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A Sun certified Java professional with time proven experience in architecture and designing of mid/large scale Java/JEE based applications. Creator of the EasyTest Framework.A lot of experience with technologies such as Spring framework, Hibernate , JPA, Java4-6, REST, SOA , YUI , JUnit , Cloud Foundry PaaS and other technologies.

Sunday, May 19, 2013

Writing cleaner Unit and Integration tests in Java

EasyTest Framework provides a lot of features to write clean and maintainable Unit/Integration tests for your  application. You can externalize the test data, you can generate test reports, you can measure the performance of the class under test, you can pass input parameters to the test methods, you can return data from your test methods that is captured and stored for you and much more. This blog post will delve deeper into one of its feature that allows the test writer to externalize any test configurations from the actual test class. We will look at how it helps in writing clean and maintainable tests.

To get started, you need to download the latest version of EasyTest-Core module from teh Maven Central Repository.


<dependency>
    <groupId>org.easetech</groupId>
    <artifactId>easytest-core</artifactId>
    <version>1.1</version>
</dependency>

If you want a quick view of what EasyTest Framework is and what it provides, have a look at this Blog Entry.Once you have the dependency, you are set to start writing your Unit Tests with configurations sitting outside of the actual test.There are 3 main annotations that help you in configuring your test beans outside the actual tests.
1) @TestConfigProvider - This annotation is used on the test class to identify where the configuration resides.

2) @TestBean - This is a method level annotation applied on the methods in the Config class(which is defined by @TestConfigProvider) to identify the test beans that should be injected into your test class.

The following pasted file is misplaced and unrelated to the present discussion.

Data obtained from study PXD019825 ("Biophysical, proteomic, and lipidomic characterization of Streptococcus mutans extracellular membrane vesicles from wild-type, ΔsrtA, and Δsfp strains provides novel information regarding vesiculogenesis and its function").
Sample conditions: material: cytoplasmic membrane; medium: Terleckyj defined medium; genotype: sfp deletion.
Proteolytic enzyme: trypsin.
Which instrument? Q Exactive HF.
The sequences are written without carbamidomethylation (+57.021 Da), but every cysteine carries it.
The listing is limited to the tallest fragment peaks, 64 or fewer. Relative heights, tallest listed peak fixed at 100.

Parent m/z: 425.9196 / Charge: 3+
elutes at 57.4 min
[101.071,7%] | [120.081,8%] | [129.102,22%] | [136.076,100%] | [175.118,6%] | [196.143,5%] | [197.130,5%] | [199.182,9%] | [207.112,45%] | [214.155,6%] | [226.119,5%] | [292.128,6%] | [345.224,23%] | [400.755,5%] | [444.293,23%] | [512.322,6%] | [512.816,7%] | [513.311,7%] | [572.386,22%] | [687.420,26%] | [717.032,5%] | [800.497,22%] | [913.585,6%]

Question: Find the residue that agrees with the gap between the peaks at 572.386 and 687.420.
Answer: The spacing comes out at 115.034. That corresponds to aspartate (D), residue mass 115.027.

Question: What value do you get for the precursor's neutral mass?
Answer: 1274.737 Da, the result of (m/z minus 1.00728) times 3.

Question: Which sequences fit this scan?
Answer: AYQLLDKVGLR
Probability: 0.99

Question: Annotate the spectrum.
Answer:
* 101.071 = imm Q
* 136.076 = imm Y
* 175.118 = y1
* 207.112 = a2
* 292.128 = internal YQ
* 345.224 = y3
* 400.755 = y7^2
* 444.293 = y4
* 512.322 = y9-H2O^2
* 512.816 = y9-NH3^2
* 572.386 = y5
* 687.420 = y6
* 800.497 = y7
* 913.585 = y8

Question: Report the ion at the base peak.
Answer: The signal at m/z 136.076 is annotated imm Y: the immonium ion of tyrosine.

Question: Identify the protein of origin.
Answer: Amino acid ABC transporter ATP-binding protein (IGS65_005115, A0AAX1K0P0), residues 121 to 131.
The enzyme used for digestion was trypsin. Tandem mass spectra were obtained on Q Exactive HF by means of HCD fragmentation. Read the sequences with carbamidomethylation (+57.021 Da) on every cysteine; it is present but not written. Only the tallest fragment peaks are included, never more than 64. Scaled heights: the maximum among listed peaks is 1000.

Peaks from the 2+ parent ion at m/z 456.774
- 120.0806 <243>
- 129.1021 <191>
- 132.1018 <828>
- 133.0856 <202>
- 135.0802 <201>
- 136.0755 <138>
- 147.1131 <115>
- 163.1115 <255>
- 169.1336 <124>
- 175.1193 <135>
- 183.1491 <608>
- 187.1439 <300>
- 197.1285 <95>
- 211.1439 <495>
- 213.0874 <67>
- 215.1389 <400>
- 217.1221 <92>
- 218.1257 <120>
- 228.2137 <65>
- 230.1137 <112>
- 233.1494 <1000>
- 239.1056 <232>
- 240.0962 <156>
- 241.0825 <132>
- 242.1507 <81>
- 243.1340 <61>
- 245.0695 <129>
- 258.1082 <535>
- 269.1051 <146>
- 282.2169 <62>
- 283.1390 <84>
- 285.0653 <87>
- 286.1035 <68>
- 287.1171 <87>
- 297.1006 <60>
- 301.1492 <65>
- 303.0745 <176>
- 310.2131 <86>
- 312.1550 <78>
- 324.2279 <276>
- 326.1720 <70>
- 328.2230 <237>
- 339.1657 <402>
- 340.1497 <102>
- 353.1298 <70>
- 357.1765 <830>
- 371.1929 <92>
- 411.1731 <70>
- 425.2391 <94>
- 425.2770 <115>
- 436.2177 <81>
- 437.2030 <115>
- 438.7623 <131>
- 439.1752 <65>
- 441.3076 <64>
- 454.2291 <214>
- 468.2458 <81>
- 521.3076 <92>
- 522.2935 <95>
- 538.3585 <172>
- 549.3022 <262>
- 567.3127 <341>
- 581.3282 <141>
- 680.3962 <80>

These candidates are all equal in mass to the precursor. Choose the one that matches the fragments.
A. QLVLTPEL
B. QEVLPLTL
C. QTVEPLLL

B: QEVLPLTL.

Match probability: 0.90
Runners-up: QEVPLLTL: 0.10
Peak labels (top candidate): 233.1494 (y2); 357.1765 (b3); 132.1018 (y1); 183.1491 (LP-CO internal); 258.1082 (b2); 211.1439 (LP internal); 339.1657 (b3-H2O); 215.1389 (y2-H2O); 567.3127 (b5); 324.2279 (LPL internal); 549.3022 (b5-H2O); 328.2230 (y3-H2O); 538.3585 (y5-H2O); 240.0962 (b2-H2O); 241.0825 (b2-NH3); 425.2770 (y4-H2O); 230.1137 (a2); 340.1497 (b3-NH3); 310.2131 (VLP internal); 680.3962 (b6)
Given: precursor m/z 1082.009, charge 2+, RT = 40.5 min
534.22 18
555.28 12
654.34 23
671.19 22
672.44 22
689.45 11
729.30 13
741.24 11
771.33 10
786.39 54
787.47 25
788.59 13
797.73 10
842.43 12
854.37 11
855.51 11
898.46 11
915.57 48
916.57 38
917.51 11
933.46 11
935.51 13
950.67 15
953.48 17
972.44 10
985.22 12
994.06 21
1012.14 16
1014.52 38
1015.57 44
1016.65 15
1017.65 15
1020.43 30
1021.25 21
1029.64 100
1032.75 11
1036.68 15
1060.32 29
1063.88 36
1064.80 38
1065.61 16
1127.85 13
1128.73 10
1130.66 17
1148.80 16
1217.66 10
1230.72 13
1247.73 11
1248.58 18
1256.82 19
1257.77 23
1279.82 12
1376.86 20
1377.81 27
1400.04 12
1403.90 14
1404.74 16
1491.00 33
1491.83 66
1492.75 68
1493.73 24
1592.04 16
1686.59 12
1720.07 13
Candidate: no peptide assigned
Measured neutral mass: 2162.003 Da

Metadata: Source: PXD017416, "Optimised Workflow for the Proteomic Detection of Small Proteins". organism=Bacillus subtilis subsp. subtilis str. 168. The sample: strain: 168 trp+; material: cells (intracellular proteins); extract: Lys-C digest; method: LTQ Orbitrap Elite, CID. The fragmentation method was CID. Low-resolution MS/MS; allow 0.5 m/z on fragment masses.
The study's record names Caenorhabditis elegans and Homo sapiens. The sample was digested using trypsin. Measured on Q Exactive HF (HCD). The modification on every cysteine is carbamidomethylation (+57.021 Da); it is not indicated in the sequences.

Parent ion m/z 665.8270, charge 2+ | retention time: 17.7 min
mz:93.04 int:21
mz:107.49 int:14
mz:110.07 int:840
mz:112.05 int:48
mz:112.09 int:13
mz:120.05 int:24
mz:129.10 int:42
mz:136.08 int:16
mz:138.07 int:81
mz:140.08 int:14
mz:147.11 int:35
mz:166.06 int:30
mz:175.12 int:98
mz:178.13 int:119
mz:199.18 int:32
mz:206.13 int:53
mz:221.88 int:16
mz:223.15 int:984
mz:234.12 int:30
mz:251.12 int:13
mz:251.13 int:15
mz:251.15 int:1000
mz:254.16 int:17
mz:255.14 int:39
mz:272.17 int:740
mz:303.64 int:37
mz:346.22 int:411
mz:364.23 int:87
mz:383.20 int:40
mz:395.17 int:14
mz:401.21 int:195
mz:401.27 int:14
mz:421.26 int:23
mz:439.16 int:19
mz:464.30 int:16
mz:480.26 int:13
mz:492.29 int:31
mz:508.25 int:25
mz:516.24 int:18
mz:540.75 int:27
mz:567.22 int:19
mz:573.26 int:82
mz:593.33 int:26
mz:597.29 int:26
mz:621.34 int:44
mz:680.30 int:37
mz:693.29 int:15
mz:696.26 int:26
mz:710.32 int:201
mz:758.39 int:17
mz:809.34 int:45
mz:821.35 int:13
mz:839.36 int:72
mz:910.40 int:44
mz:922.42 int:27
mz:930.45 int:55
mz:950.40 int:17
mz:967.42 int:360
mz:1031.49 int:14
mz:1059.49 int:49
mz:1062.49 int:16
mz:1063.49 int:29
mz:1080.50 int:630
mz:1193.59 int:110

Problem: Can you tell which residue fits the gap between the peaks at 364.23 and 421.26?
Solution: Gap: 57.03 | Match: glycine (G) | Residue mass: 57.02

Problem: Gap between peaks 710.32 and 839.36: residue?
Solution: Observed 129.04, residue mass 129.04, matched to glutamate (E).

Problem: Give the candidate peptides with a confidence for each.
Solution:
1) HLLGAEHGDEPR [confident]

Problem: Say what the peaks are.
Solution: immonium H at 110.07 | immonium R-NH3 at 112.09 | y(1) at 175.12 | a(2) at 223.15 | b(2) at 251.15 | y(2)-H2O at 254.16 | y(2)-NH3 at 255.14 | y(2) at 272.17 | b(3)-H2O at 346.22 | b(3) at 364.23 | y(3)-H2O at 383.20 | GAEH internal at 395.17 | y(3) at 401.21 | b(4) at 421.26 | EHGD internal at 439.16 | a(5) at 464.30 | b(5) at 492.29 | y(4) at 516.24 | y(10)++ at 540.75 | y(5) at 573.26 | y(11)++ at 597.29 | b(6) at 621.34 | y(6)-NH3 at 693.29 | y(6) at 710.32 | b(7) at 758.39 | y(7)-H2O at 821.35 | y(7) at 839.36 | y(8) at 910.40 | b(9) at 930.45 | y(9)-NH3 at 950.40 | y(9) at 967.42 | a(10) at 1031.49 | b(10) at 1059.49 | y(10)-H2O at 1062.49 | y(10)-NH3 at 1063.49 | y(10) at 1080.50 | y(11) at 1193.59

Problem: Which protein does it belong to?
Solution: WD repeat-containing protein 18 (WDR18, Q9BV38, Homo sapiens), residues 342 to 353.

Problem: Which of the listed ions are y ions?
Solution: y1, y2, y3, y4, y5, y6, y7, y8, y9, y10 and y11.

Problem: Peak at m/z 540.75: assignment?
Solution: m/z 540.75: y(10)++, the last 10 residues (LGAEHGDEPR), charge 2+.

3) @TestProperties - This is a class level annotation that provides convenient mechanism to load properties in your config class.Time for some examples.
We will look at a very simple example for this blog post to introduce you to the idea of IoC in EasyTest and how to externalize your test configurations. You can then take it to any level of detail in your respective projects.
Lets assume I have a Service by the name ItemService that I want to test. Now this item service requires a lot of initialization before it can be used. Furthermore, lets assume that this service is used in more than one test. So each time I have to use it, I have to duplicate the code across tests. This makes my test filled with logic that ideally is not my test's concern. My test should worry about what method to test on the Service rather than how to initialize it.In the traditional world of testing, you would write a static method annotated with BeforeClass annotation and initialize it inside the test. In EasyTest world, the test is the main focus, not the configurations that goes around it. Let's see how we can leverage the above annotations to make our tests simpler to write and easier to maintain.

Step 1: We use the @TestConfigProvider annotation at the class level on the Test Class to tell the EasyTest Framework where to potentially get the Test Configurations from.

@RunWith(DataDrivenTestRunner.class)
@TestConfigProvider({TestConfigProviderClass.class})